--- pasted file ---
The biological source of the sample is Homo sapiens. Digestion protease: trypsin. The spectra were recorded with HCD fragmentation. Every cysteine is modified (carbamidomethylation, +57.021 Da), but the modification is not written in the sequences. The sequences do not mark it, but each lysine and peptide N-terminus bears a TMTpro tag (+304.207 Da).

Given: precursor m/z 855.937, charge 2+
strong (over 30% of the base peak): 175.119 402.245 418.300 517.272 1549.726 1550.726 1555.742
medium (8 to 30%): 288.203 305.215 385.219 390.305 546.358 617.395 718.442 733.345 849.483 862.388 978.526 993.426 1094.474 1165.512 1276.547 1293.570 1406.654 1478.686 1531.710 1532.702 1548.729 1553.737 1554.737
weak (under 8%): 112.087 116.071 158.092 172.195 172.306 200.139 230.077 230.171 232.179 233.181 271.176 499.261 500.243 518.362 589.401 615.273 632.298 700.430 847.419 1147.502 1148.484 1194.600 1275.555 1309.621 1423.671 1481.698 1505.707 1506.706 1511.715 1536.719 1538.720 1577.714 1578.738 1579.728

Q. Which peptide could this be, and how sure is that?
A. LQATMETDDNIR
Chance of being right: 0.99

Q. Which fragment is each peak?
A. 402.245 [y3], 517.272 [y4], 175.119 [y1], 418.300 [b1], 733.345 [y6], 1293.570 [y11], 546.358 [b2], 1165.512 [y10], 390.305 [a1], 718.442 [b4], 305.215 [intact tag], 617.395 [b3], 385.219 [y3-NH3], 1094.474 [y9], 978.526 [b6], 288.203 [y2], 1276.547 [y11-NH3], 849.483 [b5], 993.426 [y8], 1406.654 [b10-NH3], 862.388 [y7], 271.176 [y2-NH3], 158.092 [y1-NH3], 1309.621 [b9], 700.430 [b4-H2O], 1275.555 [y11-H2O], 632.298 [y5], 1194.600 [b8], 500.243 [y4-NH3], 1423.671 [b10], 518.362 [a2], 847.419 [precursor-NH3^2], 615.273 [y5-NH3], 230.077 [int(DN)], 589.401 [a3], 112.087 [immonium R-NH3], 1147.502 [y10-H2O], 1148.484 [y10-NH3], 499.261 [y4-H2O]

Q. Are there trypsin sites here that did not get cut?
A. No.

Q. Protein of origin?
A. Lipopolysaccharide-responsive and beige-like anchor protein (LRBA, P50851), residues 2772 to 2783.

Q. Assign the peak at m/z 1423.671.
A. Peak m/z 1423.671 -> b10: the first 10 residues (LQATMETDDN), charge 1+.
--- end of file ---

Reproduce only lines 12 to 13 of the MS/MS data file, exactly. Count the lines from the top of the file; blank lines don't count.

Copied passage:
A. No.

Q. Protein of origin?